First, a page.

A legal complaint under the Americans With Disabilities Act has been filed by a Massachusetts couple on behalf of their 12-year old minor son, who experiences symptoms of electrosensitivity in classrooms with WiFi at the Fay School, an exclusive private school in Southborough, MA. Injunctive relief will be sought.
Fay School communicated with parents months ago suggesting WiFi was safe for children because an association of private schools to which they belonged said so. Fay relied in part on a 1-page statement from the National Association of Independent Schools (NAIS), “Non-Ionizing Radiation: Literature Review”, which appeared to have been sent to parents without adequate research into the subject, including only 5 references which appeared cherry-picked to support the wireless industry’s interests.
Campaign for Radiation Free Schools prepared a Critique of the NAIS statement. The NAIS Critique described the science showing biological effects, the impacts on attention and learning, the inadequacy of the federal safety guidelines for electromagnetic field exposures and protective actions being taken to limit wireless exposures to children in numerous countries around the world. It also questioned whether NAIS’ receipt of funding from wireless-related businesses, described in its Annual Reports, might be impacting NAIS decision-making:
We also wonder, with all due respect, whether the support NAIS has received over the years from wireless and technology industry businesses mentioned in its Annual Reports, such as from LaptopSchools.com, Lenovo, Qualcomm and Google Chrome, has in any way biased NAIS or influenced the content of the NAIS statement issued on wireless risks.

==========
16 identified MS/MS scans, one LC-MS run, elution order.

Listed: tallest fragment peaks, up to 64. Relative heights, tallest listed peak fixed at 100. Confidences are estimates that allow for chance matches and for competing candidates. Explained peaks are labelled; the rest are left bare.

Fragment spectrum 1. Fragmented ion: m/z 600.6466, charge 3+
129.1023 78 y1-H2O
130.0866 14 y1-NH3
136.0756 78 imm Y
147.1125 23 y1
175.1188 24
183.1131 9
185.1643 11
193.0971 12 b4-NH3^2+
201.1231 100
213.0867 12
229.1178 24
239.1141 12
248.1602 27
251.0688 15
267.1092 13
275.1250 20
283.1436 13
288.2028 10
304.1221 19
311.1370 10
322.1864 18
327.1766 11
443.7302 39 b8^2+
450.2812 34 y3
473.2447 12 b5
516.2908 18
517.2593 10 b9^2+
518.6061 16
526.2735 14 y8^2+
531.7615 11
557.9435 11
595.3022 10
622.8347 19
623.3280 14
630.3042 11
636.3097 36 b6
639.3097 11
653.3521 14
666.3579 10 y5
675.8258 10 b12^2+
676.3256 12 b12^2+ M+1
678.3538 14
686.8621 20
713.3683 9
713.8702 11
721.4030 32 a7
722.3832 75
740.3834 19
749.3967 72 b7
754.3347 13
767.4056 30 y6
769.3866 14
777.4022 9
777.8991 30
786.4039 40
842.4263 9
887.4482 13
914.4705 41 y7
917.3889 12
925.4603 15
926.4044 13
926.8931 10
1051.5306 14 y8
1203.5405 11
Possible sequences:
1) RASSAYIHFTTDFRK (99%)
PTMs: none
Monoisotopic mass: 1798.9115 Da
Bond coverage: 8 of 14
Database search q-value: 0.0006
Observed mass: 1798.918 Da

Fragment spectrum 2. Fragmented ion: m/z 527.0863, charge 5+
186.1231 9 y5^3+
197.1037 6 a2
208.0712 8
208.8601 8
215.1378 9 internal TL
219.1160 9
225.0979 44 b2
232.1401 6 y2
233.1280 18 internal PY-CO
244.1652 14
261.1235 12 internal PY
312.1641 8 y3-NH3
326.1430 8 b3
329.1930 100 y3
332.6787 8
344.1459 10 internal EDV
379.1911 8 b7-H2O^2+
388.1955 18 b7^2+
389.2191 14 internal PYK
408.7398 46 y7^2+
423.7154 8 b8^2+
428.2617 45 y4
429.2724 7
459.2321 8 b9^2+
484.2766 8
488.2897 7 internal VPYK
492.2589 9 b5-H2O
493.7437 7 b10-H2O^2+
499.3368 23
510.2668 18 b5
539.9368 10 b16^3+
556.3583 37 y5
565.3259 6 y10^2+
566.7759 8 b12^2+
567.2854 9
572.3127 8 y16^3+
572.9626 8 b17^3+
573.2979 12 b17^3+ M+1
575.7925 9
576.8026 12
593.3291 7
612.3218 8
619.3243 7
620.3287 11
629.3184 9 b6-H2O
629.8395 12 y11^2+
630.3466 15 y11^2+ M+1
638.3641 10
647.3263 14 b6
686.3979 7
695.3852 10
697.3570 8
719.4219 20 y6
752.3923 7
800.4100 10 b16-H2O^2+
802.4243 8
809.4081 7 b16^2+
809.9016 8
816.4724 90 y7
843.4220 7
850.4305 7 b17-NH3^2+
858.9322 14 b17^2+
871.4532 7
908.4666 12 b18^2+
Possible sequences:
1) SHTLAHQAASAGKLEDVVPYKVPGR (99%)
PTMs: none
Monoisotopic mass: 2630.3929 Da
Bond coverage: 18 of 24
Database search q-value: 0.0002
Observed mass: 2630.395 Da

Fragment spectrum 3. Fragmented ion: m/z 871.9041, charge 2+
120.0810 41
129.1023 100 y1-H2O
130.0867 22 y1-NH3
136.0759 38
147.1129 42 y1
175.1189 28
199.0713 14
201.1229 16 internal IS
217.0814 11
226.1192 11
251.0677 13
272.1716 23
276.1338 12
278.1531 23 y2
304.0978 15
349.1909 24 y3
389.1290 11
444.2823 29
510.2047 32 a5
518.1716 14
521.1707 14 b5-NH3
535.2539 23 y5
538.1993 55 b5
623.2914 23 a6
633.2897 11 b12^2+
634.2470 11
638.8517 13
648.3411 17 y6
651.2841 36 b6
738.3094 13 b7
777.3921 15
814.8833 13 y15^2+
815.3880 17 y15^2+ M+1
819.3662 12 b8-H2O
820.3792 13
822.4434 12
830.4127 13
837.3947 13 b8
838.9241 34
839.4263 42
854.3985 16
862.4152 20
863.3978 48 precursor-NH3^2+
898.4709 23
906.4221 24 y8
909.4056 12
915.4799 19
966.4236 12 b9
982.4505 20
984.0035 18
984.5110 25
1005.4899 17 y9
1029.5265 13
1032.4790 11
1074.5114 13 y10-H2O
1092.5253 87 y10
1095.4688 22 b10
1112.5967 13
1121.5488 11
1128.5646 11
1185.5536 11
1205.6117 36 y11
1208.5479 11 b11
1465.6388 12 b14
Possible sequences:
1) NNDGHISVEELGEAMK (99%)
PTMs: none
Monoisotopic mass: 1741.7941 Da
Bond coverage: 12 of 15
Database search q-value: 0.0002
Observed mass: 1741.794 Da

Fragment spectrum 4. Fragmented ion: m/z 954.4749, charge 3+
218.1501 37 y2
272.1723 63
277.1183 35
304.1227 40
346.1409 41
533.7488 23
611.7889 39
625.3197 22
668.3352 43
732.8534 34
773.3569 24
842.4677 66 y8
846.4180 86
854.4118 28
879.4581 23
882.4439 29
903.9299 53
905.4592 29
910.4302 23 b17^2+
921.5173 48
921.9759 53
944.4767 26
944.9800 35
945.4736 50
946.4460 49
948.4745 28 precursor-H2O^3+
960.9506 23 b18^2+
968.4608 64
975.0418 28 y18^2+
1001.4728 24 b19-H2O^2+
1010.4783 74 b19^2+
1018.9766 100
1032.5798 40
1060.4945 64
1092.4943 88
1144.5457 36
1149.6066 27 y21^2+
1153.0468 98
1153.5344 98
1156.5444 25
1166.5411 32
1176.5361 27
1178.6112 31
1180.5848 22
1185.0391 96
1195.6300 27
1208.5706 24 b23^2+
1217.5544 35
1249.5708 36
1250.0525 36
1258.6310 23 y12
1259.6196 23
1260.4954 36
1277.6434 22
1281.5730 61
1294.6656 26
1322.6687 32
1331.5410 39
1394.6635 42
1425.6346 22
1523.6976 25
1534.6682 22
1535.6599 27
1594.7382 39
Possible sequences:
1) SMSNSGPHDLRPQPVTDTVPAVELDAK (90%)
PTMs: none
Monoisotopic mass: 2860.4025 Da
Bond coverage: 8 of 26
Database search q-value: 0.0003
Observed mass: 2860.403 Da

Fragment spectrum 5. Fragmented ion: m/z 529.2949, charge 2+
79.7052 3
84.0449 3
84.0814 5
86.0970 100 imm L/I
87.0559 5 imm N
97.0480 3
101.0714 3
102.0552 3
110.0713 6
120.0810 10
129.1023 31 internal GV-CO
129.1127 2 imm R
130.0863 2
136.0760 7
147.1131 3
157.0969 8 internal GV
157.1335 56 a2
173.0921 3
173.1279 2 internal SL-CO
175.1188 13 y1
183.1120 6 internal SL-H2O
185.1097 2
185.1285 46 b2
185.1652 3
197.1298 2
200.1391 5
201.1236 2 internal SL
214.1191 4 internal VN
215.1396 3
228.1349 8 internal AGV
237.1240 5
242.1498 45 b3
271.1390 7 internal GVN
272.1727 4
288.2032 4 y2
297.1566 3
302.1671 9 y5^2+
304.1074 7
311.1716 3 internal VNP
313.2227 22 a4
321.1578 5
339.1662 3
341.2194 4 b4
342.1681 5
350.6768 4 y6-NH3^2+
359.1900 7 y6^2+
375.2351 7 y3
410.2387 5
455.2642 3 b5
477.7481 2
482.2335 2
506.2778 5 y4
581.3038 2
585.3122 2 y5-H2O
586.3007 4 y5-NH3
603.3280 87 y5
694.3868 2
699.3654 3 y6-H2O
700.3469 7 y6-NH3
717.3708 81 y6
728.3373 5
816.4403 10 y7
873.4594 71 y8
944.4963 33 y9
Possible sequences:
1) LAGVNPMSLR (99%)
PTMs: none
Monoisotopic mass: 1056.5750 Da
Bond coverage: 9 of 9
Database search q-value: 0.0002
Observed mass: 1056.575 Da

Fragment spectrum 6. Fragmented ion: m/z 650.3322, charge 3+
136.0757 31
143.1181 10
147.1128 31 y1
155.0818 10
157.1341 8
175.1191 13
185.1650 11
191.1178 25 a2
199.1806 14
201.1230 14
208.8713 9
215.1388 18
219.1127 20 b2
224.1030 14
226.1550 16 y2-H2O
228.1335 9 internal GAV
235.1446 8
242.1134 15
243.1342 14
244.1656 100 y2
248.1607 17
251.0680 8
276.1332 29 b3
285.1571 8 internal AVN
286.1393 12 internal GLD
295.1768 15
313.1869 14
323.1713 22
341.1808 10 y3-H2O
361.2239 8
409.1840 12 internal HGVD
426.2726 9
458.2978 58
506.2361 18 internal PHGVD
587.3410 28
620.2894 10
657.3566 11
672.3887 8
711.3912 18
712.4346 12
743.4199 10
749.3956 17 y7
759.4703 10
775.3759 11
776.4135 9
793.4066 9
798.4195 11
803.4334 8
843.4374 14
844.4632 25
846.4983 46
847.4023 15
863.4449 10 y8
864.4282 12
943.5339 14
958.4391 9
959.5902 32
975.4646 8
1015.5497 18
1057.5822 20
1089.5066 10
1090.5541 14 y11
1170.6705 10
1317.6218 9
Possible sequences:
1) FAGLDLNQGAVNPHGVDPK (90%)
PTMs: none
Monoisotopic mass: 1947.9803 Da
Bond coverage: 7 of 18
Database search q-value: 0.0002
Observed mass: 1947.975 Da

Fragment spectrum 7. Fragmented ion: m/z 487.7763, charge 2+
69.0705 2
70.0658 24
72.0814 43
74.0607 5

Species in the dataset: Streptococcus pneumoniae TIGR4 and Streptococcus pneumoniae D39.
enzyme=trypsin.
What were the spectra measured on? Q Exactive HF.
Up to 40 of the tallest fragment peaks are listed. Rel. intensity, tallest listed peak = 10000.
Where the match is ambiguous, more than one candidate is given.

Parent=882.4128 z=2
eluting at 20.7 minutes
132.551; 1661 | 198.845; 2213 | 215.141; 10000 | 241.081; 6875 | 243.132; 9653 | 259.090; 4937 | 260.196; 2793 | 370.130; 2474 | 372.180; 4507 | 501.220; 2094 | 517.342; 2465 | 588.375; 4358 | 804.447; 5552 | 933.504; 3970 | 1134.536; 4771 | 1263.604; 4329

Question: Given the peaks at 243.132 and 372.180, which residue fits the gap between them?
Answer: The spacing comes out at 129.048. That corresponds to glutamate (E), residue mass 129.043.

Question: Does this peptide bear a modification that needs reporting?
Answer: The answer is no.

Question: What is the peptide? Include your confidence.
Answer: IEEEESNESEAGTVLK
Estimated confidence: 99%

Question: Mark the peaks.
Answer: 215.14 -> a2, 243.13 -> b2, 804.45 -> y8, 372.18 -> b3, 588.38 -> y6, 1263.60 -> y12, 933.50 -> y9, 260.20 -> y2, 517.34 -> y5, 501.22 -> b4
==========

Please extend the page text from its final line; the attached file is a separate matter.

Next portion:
The National Institute for Science, Law & Public Policy (NISLAPP) sought a meeting with NAIS President, John Chubb, to discuss the NAIS statement on risks from WiFi, which was called a “review”, in a letter dated September 9, 2014 from its Chairman, James S. Turner, Esq. Mr. Turner said:
“Had the writers been more thorough, they would also have encountered expert critiques of the current regulatory system for protecting the public from wireless radiation risks, including that the FCC exposure guidelines are inadequate to protect human health, since they are based only on thermal effects and do not address known non-thermal effects; that the FCC guidelines are based on the assumption of average exposures, whereas in real world situations there are peaks, pulsing and other signal characteristics to which the body responds; and that studies suggest the effects of this type of radiation may be cumulative, with long-term exposures to low-levels RFR having effects similar to high exposure for short periods.”
It appears that the NAIS post is influencing independent school administrators, faculty, parents and school trustees. This has the potential for undermining the health, wellness and learning ability of students, in particular students experiencing electro-sensitivity symptoms and other preexisting health challenges or vulnerabilities. We understand that schools are now using this post as justification for ignoring the concerns of parents whose children experience fatigue, attention difficulties, irritability and even cardiac irregularities in the presence of high-powered industrial strength WiFi in schools.
We would like NAIS to reconsider its role in this situation and replace the post with more accurate, timely, and balanced information.
No response was received by NISLAPP, and calls to NAIS were not returned.
Risks to Children – Some Background Information
In January 2015, The French National Assembly adopted a bill to limit exposure to electromagnetic fields (EMFs) generated by wireless technologies – cell phones, tablets, Wi-Fi etc., called the “Law on sobriety, transparency, information and consultation for exposure to electromagnetic waves”. It established that: